The Council of Nicea was historic in nature, so much so that it is often looked upon as a key point in Christian history. Just as it is in today’s society though, a formal time of meeting and decision making still did not settle the issue at hand. In fact, the Council of Nicea created an argument that was ongoing. As the bishops returned home, two still remained in the area and thus had the ear of Constantine.
While Constantine had tried to avoid division, in fact he created it. Not only did he see division in the bishops, but Sabellianism began to also cause a rift taking hold of the council as an opportunity to assert its position. Seeing this, Constantine began to soften towards Arius and even reinstated him in AD 332, although he would die just four years later.
Serving at his side through the council and beyond, Athanasius was not wholly unknown to the people. However, his role was support until Alexander’s death in 323. At that time, Athanasisus followed his mentor and the restoration of Arius did not sit well with him. He refused to recognize Arius’ authority despite Constantine’s threat.
This was the standard by which Athanasius’ ministry is defined. He was a man who would refuse to compromise on biblical integrity for the sake of ecclesiastical unity. He saw the value of God’s Word as supreme and he would fight for it, even when it seemed like the world was against him.
Those with authority during this time were known to be in a constant state of flux. Both the state and the church were constantly revising positions and changing who they were. This only furthered the arguments and made the division worse. Yet through this wavering, Athanasius remained fixed and firm.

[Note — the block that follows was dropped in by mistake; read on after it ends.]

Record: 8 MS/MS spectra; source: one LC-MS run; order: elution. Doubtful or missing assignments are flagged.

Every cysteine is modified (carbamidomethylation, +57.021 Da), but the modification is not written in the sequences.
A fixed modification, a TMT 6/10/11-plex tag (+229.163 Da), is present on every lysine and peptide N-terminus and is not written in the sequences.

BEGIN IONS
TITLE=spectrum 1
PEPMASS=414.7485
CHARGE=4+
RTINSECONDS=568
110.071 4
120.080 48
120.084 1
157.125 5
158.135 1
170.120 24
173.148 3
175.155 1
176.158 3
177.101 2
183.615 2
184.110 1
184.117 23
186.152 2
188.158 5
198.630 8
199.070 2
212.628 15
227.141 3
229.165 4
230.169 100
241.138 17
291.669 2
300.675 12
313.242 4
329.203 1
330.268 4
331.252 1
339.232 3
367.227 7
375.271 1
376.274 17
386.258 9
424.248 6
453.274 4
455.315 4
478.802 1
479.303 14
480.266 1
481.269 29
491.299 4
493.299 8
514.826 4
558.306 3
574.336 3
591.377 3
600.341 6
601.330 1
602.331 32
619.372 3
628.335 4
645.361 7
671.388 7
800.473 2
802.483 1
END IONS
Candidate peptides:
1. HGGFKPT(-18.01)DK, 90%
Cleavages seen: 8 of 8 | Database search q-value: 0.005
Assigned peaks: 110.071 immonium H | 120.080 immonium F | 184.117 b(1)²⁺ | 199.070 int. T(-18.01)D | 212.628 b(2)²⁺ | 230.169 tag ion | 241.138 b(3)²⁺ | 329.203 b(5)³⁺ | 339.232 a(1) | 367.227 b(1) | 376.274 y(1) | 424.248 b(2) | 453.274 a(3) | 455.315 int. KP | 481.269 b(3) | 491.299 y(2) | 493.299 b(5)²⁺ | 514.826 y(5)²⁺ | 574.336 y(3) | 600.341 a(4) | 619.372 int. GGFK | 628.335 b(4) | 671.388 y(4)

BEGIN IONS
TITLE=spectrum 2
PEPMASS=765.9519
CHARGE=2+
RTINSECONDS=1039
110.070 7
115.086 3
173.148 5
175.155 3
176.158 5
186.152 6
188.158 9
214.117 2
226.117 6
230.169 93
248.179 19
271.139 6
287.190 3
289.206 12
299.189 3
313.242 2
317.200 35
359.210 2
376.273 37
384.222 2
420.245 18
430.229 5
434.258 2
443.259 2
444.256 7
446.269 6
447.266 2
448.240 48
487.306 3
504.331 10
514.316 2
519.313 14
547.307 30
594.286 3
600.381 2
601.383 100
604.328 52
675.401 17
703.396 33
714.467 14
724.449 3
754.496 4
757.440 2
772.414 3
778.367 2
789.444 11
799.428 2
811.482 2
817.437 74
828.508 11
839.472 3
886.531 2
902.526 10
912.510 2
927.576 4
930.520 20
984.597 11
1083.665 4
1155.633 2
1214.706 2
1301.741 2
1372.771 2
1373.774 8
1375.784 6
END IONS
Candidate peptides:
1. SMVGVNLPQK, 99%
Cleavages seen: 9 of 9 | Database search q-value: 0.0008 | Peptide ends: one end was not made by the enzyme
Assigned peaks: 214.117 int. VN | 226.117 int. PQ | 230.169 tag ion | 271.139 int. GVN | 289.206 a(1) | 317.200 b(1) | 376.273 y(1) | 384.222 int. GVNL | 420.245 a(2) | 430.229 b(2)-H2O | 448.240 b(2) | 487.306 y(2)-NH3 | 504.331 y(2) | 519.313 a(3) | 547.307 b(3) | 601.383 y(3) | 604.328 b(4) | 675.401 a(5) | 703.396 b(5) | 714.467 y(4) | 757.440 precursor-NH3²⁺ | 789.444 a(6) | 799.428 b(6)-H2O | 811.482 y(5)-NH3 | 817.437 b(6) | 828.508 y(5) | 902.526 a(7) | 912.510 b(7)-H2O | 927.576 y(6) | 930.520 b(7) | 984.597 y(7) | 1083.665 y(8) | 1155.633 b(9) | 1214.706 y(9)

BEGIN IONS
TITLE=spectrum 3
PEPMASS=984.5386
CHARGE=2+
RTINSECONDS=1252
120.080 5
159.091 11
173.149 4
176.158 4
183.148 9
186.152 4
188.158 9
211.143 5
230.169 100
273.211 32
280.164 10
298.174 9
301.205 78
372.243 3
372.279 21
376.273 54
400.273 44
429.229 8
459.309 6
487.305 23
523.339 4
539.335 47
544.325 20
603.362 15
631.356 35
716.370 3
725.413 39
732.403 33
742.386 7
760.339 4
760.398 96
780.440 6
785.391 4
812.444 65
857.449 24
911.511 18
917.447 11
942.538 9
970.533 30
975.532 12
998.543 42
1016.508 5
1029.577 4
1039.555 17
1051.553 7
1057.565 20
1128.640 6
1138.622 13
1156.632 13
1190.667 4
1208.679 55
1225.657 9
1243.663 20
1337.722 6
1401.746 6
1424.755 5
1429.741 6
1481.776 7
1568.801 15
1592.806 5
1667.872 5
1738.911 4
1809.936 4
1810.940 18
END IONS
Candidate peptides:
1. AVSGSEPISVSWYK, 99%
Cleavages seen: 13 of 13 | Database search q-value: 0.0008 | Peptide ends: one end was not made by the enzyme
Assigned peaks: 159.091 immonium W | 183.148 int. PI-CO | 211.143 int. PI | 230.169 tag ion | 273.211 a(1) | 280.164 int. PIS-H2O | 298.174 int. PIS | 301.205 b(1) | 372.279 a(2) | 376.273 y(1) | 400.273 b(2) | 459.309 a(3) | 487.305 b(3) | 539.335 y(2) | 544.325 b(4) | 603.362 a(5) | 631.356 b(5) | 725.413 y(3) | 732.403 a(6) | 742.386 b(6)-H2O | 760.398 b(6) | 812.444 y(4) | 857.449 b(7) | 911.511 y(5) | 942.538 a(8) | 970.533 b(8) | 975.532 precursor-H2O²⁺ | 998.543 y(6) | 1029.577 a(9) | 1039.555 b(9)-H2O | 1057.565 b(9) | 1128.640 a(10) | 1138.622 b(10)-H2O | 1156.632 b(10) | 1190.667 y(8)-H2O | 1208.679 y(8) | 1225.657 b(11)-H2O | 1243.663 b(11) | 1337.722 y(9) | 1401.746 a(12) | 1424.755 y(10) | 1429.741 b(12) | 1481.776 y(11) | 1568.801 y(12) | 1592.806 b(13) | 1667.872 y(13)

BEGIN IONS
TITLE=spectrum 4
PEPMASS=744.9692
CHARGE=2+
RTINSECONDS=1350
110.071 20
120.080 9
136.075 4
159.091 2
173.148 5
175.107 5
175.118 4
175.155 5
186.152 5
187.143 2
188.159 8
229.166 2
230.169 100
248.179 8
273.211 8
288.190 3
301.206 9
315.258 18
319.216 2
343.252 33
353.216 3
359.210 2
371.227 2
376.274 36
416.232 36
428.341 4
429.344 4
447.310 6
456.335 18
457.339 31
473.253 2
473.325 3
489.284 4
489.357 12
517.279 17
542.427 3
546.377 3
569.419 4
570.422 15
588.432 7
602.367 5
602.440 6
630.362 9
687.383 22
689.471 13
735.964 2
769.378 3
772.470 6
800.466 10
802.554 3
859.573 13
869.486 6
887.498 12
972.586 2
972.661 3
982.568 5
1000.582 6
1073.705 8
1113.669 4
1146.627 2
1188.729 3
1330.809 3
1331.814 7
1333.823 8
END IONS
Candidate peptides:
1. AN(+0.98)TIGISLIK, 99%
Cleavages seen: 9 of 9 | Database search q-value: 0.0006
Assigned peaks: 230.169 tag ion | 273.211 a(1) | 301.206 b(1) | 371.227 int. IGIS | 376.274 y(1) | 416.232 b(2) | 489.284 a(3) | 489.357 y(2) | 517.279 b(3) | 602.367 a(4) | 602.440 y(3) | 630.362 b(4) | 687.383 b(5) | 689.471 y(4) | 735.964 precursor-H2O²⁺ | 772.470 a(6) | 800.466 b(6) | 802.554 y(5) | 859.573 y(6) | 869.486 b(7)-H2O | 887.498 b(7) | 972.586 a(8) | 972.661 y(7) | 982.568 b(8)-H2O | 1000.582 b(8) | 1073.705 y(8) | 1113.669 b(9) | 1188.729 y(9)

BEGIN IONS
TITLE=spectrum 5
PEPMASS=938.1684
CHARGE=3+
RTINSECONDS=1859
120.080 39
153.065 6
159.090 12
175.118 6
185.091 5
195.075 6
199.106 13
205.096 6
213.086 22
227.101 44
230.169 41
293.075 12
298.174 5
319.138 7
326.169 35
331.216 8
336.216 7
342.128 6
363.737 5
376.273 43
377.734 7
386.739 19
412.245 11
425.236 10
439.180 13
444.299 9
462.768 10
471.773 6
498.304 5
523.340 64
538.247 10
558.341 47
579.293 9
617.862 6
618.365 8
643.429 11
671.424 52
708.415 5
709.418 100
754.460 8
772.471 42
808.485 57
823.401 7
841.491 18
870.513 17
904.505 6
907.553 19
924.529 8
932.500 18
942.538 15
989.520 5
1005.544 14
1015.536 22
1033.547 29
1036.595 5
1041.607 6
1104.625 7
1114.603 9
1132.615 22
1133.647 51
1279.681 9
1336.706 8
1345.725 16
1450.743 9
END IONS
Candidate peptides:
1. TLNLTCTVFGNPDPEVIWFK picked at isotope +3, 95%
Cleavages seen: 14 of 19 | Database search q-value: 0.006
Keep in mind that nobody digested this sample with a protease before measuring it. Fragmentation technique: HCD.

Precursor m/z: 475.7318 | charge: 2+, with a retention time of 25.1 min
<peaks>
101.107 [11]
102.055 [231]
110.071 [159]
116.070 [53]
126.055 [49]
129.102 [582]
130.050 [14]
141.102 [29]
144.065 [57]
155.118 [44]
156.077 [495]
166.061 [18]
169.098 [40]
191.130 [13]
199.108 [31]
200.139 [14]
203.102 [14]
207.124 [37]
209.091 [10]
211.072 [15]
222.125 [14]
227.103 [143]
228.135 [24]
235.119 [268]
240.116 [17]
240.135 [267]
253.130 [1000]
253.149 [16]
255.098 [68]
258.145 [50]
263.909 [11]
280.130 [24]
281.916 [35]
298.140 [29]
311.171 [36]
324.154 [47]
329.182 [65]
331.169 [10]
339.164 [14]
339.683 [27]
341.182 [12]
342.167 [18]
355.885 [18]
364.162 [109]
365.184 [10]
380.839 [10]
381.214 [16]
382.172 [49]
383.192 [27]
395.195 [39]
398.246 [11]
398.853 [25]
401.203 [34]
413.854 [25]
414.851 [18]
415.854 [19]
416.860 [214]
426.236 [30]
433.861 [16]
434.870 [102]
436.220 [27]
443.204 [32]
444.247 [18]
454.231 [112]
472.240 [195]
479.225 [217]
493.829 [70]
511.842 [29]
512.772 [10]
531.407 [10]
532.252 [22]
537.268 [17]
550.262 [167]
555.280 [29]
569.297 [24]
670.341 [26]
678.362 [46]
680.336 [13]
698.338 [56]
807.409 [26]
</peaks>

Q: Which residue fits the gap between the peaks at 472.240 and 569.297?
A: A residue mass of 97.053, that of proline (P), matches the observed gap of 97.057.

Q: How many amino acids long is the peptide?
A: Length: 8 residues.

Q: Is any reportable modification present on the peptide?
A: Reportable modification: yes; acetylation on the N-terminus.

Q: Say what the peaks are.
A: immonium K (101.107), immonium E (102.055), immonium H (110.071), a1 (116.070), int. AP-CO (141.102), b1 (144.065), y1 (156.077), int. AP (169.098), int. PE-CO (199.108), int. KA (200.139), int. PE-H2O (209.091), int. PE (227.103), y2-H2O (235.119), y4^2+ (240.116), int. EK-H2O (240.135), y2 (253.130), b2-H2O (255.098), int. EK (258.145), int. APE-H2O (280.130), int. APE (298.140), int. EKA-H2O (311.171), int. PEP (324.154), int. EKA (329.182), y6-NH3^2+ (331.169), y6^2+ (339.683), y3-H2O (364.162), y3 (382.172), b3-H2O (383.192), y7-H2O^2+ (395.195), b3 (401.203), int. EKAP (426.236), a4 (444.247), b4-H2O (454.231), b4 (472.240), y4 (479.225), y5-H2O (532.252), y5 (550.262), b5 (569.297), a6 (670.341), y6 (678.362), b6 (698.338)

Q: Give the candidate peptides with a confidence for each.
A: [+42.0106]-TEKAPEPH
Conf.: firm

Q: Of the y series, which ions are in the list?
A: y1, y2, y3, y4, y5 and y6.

He would defend the original creed as it was written, noting that salvation depended on the notion that Jesus was God, not that He was like God.
In spite of the world against Him, Athanasius remained committed to his principles. During his lifetime he would endure five exiles. In fact, he spent 17 out of 46 years in exile. At one time he had to flee Rome in 339 because the opposition was so intense. Although he was cleared, those against him would even bring false changes against him. Even during those times of exile, Athanasius’ supporters affirmed his position even refusing to replace or recognize anyone who tried to replace Athansius as bishop.
He and his followers would argue three points necessary to maintaining the integrity of the teachings of both Christ and the Apostles (which obviously would be the same):
If the Father is God, the Son must be God otherwise God changed.
If the Son is not God, salvation would be impossible.
If the Son was not God, He would not be the true revelation of God.
While seemingly meaningless to us today, it was Athanasius’ defense of Scripture that helped to guide the church to the point its at today. He not only provided the example of a man who endured giving us a testimony like that of Paul, he helped to set the foundation of what would become the doctrine of the Trinity.
If only we were all committed to the defense of God’s truth like Athanasius!